I agree with the fit: they are not really secure. Also, I've been spoiled with the K272 headband. I didn't think I would ever complain about the comfort of a headphone, but damn I miss my AKG...


Edited by electropop - 10/8/11 at 5:26am
post #37 of 451

I received mine yesterday and after a few hours of pink noise I am very impressed with these headphones.  The detail is amazing for a $130 can.  I am not experiencing much fatigue at all with the treble.  I think the treble is very nicely detailed without being sibilant at all.  The mids are right where I like them.  Vocals are very clear, I actually haven't heard this kind of clarity since I listened to some Beyer T1s.  Now, the bass is a bit on the light side but it's very detailed.  It reminds me of my old K702s in that area actually.

 

All in all, I am very impressed with these.  The comfort is very nice and while I don't usually like leather/pleather pads the 8400 pads are very comfortable.  This provides excellent isolation as well. 

 

I am planning on comparing 4 lower-priced cans (DJ100, HTF600, KRK 8400, Fostex T50RP - unmodded right now) to see how they compare to each other.  As of now, I would put the 8400 at the top of that list.  Although, I have yet to mod the T50RP, so we'll see.  ;)

post #38 of 451

not to threadjack but, how do you guys think the 8400 fares against the at m50? im torn between these two since they seem kinda similar.

 

post #39 of 451
Thread Starter 

I've owned the M50s twice, and listened to them once more in a store.  They struck me as kind of boring, nothing about which to be too terribly excited.  Which is why I had them twice; I was trying to figure out what I didn't like about them.  But for whatever reason, the 8400s have really impressed me.  IIRC, the M50s are more U-shaped in frequency response, whereas the 8400s are closer to being flat.  YMMV.  I think they are pretty similar and I don't think you could really go wrong with either; the 8400s are 50 grams lighter (and therefore possibly more comfortable) and $30 cheaper.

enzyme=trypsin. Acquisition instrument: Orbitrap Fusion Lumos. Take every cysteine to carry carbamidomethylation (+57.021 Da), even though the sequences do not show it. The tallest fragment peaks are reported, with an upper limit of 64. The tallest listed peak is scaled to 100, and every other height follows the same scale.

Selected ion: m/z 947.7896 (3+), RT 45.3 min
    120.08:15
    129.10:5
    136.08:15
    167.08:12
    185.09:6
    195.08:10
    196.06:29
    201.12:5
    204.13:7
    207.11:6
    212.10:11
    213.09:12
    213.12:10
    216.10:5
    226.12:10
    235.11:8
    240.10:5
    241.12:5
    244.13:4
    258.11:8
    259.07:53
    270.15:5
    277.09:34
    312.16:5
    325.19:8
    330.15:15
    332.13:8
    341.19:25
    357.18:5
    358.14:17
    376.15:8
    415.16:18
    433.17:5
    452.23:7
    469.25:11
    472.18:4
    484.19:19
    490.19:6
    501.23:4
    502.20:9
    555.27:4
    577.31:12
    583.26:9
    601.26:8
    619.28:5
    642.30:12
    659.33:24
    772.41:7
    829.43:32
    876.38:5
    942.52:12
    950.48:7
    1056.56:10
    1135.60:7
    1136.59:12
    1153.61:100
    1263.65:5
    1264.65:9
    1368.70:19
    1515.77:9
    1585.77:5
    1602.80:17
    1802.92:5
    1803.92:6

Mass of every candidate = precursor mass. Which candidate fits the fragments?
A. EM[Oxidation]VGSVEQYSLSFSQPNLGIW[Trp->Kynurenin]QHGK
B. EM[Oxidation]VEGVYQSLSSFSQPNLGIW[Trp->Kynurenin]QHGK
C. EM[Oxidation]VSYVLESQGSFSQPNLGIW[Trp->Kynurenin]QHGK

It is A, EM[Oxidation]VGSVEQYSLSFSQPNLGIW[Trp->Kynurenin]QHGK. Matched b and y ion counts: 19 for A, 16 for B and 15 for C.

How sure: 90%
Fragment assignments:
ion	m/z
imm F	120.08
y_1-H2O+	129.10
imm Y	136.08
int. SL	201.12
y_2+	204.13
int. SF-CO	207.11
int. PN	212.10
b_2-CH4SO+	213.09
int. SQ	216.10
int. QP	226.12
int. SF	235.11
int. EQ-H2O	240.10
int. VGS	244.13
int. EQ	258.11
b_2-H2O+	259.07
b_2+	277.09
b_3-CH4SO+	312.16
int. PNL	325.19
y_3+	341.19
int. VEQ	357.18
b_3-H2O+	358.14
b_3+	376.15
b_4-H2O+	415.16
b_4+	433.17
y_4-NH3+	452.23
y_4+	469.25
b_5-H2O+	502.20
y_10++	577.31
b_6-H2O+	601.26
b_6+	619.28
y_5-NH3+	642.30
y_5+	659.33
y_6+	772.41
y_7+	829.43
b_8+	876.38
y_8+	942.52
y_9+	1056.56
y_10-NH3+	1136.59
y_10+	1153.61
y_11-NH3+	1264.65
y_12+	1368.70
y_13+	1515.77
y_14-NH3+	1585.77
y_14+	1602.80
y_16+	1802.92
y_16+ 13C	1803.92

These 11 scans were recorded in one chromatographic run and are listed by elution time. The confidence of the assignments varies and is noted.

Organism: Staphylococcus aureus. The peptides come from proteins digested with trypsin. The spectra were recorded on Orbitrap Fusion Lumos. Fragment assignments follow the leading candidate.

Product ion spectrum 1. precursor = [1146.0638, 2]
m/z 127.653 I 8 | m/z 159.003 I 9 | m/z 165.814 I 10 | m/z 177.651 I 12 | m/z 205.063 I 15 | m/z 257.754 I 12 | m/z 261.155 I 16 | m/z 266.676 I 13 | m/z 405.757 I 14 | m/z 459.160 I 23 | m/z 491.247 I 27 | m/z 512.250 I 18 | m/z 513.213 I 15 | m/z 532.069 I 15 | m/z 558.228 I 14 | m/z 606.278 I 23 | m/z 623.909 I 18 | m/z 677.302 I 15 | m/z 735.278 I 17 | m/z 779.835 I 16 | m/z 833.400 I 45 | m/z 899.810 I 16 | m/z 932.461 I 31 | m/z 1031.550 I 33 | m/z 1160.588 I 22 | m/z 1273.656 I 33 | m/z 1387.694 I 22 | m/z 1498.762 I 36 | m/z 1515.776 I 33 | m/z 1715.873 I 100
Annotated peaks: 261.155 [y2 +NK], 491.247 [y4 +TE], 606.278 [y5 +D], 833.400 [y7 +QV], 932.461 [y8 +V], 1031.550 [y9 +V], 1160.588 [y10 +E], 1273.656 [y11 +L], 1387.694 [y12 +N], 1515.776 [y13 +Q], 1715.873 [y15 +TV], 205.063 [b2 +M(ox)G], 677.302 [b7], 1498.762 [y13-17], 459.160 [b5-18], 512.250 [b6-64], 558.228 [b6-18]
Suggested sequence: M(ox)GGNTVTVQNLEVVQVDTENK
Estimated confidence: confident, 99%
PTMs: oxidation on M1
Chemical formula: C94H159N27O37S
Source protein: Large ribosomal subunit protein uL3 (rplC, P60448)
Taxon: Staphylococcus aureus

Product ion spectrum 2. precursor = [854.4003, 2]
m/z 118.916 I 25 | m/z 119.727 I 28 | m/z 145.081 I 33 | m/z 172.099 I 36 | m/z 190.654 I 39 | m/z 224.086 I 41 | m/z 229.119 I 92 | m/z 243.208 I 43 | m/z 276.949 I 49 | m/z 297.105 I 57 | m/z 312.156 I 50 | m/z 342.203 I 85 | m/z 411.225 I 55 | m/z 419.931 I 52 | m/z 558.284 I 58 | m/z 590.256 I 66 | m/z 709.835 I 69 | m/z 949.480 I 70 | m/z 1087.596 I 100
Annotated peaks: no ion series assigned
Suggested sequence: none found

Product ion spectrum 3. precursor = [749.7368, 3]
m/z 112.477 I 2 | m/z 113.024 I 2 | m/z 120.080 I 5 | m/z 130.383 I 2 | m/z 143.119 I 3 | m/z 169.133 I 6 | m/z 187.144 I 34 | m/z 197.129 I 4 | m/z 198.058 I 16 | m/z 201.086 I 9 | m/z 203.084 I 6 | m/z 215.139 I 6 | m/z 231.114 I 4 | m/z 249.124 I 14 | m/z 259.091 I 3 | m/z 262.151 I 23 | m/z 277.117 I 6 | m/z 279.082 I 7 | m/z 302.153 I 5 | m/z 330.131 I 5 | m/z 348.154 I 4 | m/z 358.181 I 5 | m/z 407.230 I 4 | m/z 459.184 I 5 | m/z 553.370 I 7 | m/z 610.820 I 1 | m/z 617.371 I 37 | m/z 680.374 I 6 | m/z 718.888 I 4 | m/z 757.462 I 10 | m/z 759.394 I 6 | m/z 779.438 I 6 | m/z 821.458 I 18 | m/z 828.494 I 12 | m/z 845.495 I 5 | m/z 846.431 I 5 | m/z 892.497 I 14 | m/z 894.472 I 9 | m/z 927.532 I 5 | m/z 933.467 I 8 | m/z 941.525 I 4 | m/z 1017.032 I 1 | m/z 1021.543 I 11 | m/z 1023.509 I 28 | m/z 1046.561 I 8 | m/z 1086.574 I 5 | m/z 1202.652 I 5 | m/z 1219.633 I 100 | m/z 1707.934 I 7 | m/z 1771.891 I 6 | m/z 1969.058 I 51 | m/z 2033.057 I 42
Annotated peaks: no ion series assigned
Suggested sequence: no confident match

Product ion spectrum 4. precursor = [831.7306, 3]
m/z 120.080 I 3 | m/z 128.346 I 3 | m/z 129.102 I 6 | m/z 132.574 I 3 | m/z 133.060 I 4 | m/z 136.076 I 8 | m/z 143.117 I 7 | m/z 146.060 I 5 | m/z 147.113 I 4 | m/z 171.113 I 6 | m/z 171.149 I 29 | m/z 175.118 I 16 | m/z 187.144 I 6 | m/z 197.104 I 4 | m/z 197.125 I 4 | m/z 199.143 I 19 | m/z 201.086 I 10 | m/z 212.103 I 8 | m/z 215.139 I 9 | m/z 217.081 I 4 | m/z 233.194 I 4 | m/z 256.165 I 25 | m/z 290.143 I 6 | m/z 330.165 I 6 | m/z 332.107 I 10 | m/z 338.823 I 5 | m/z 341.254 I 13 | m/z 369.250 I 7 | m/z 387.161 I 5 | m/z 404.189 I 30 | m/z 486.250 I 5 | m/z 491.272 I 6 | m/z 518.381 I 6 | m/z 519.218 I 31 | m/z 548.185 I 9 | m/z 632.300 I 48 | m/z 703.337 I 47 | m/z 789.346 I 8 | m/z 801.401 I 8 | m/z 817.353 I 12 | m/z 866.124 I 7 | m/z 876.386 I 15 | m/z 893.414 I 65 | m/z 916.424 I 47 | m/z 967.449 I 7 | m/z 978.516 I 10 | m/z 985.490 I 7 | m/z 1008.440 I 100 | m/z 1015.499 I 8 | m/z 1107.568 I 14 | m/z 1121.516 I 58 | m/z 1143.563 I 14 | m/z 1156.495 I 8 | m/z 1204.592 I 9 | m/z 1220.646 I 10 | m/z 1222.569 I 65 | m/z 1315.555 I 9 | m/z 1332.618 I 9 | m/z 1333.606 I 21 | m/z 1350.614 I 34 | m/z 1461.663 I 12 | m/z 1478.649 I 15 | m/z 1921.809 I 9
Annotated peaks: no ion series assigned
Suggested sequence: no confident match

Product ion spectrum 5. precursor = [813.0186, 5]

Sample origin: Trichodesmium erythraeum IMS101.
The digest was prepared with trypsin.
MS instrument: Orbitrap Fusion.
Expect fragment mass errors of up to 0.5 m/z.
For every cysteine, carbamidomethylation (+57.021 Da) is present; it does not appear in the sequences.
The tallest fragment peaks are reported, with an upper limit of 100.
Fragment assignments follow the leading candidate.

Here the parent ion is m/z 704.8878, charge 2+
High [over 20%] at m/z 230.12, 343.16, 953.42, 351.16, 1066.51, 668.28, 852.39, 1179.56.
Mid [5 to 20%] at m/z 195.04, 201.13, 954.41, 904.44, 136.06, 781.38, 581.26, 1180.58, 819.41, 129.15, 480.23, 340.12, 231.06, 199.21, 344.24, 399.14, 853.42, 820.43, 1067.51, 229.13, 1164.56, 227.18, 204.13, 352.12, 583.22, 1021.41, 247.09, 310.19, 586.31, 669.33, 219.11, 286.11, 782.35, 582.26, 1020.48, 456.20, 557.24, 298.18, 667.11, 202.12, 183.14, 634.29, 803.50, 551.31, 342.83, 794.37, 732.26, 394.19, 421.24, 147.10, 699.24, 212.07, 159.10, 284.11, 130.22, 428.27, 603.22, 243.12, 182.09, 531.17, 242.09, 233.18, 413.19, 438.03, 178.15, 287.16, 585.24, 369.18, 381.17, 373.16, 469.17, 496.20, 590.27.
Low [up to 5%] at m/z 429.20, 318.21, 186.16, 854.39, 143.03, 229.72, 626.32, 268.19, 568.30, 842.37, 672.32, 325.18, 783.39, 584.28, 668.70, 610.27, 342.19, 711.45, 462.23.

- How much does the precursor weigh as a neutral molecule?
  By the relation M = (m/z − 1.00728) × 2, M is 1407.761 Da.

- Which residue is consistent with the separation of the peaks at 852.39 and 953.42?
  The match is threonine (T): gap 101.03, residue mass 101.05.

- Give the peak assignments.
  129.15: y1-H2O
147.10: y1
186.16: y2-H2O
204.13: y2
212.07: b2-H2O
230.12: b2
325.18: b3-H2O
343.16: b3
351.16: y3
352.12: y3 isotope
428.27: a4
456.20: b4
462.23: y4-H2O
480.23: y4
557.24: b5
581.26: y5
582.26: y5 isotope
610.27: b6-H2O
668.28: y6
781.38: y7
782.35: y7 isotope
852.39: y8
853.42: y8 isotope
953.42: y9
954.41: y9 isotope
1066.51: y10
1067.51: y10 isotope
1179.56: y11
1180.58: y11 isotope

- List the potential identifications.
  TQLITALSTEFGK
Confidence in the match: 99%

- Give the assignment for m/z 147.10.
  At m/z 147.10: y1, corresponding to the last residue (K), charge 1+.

post #40 of 451

^ah, thats good to know. i have read additional reviews about the 8400 and its younger bro the 6400, and they seem to be pretty similar.

one review on this site mentioned how the 6400 had a bit more bass than the 8400. seems that the 8400's direct competitor at its 

price range would be the SRH840.

post #41 of 451
Thread Starter 

That was not my impression.  I owned the 6400s for about a day and exchanged them for the 8400s.  The 8400s IMO definitely have more bass and are far less fatiguing, as well.

post #42 of 451
Originally Posted by electropop View Post

 

It's now apparent though, how someone said these have "sucked out mids". They are. Can't listen to them at normal volumes anymore due to the treble... Hmm, might try some equalizing. Bah.


Interesting comments about the treble.  I absolutely love how it's presented: crisp, richly detailed, but possessing just the right touch of smoothness and airiness so as to not fatigue.  It reminds me of the RE0's treble presentation in many ways.  Out of the box (and for the first twenty hours or so), I found the 8400 impossibly bright and fatiguing.  After that the edge wore off dramatically.

 

Even the mids, I don't find sucked out.. actually quite natural and balanced.  They're not as robust as the 003's mids.. while both the 003 & 8400 are deemed studio monitors.. the (comparatively thinner) midrange presentation from the 8400 falls more in line with what one would expect from a stereotypical professional monitor.. it possesses more air & separation between instruments as a result of this while the 003 opts for a more spatially compact presentation when it comes to instruments.

 

Listening to Ottmar Liebert & Luna Negra's "Scent of Light" LP, Liebert's masterful guitar playing sounds so lively & detailed.. I can hear every nuance, bent string, and intricate strum with astonishing ease.